From the luxurious balcony of Anantara, one can see three villages that during this time of the year, are lush and verdant green. The terraced gardens are hard to identify from such distance but it’s easy to see that the people from these villages have gotten busy over the last few weeks as it was the season of the roses.
And the season of the roses often meant more tourists coming in and for the rose farmers, more things to do in short amount of time.
While social media were inundated with beautiful photos of the flowers in bloom and kids happily plucking them from their thorny bushes, the reality is quite different. Rose season is business time and the income of the farmers depended a lot on the careful handling of their delicate petals.
There is but one month for the farmers to ensure that they have a good harvest. On the last week of April, all the blooming damask roses were already plucked and what remains were few tiny buds waiting for their time to fully bloom. They too will be harvested but the quantity will be lesser. They are, however, welcome addition to what the farmers have stored away.
Despite the rose season ending, the bushes required a whole year round of care. It is on a trekking expedition with Oman Outdoor Adventure over the weekend that we found an elderly gentleman busy watering his now flowerless rose bushes.
“We stored them in my house there,” pointing to a house nearby. His feet and hands were muddied as he has to manually remove some dirt from the falaj that feeds his garden.
“Two weeks ago, we had a bountiful harvest. You should have come back then as you will have appreciated the view of the garden even more,” he explained.
“Now, all is left are a few buds and in a few days, we will be harvesting them, too,” he added.
The elderly gentleman we would fondly call as Mohammed lives in the nearby village which is interconnected so well that it’s hard to identify where the alley begins and the backyard ends.
His village smelled of smoke but the hint of sweet rose petals in the air made it a welcome intrusion to one’s senses.
Located right of the popular Anantara Resort, the village was made for comfort with walls thickened strategically to drown out the noise made by the passers-by or neighbours.
“They are gonna show us where they make the rose water,” shared by one of our trekking companion Almutasim. He hailed from Manah but has friends in Jabal Akhdar who connected us with people they knew so we can watch how rose water are processed even for a few minutes.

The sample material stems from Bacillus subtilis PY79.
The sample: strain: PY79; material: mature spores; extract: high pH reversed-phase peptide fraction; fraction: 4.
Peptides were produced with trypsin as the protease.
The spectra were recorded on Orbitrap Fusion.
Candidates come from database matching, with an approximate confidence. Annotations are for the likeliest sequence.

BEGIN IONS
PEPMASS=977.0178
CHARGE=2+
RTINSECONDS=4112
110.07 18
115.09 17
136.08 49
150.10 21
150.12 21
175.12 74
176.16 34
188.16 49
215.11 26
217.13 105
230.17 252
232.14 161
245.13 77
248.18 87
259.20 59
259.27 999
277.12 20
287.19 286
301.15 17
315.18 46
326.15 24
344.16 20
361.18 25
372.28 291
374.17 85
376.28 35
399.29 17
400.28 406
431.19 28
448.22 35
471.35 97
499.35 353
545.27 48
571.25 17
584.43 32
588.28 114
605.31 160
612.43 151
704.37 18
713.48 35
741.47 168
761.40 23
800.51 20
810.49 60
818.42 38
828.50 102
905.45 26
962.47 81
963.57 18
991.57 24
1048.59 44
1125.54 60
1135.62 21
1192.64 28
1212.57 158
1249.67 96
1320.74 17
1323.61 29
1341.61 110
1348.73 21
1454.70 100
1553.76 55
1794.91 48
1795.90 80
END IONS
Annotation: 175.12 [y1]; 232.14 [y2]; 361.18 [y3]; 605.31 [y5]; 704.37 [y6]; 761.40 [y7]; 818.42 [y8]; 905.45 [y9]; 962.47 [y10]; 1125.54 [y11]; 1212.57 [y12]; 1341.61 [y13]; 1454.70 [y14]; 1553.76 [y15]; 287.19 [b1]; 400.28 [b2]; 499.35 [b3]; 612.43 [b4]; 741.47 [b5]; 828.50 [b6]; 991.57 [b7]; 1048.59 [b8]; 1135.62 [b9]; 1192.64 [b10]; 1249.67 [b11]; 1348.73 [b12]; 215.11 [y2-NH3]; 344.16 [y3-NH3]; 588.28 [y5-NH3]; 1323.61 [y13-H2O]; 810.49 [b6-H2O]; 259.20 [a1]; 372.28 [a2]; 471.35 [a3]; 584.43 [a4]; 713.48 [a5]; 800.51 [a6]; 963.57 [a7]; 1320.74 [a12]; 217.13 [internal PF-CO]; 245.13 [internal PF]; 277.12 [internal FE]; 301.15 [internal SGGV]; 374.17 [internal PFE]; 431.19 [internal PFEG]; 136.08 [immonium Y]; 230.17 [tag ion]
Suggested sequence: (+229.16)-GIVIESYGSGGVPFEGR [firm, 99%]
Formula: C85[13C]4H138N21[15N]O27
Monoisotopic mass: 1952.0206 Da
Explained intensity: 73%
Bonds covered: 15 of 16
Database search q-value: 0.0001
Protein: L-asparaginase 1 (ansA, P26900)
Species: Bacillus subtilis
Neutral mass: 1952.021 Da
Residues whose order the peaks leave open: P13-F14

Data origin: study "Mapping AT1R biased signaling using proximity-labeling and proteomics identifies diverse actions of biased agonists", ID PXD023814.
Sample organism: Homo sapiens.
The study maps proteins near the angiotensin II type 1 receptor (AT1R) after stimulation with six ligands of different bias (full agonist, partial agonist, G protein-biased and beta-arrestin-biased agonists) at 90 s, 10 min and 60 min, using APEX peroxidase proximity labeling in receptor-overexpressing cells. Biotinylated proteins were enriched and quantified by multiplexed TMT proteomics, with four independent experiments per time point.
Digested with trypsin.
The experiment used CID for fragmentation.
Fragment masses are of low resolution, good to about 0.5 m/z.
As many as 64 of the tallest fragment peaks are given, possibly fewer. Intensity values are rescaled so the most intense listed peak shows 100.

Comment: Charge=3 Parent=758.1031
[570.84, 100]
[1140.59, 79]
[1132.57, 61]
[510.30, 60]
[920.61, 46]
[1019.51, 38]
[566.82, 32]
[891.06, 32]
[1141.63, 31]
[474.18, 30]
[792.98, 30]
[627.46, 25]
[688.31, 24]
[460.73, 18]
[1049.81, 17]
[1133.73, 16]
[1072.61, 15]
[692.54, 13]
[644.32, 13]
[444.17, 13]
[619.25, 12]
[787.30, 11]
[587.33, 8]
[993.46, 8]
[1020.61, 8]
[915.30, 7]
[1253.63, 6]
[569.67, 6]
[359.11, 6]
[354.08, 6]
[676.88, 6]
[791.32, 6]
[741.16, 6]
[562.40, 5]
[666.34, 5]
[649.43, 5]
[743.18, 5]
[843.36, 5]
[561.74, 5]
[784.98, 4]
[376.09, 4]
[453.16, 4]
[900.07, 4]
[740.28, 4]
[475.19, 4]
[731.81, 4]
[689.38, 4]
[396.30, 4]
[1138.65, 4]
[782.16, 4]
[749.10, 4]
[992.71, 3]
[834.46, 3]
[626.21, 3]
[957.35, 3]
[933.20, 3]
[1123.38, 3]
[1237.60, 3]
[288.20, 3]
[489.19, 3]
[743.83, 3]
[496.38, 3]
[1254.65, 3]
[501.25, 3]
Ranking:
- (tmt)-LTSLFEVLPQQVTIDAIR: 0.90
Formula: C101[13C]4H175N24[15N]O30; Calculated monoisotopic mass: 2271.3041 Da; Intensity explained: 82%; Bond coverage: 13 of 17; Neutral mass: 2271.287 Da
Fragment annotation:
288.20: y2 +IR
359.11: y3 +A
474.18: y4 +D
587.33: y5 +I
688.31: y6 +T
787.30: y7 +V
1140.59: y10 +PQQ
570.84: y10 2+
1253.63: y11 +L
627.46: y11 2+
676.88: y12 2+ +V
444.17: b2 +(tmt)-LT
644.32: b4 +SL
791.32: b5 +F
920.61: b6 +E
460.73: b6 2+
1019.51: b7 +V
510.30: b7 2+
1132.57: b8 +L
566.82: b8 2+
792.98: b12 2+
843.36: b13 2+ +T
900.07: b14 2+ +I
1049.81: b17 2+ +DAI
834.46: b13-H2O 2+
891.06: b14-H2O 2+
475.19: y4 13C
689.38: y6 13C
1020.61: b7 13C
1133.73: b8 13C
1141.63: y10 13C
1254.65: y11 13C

We entered a darkened room, small but can fit 10 standing adults comfortably.
Another elderly gentleman was monitoring the pots. There were eight of them lined two at a time. Beneath them, a well-monitored fire brings the water on the pots to a boil.
“Depending on the strength of the fire, you have to adjust how long you distil the roses,” the gentleman said. He was speaking in Arabic and Almutasim has to translate it for us non-Arab speakers.
He was explaining the distillation process — a process that has been handed to them by their ancestors and passes on generation to generation.
“If the fire is strong, we distil the roses for about 2 to 3 hours. If it’s a little weak, then it meant longer hours.”
Most of the houses in this village processing roses have rooms like this. Further inside are two other rooms, one where clay pots and items used for storing materials are placed and the other, for fermentation or storing of some finished products.
“Once the roses are harvested, the other people move right away into processing the roses,” he said.
We’ve come to learn that the harvested roses can keep several of the distillers busy for months. They showed us the seemingly easy yet complex process of using copper bowls and fabrics and harvesting water from condensation and the process being repeated over and over again.
It’s a fascinating scene, one just as entertaining as plucking the roses from the gardens. When the last roses were plucked, the job doesn’t necessarily stop. The last day of the season of the roses just means that the farmers and the distillers just moved along to the next thing they do best.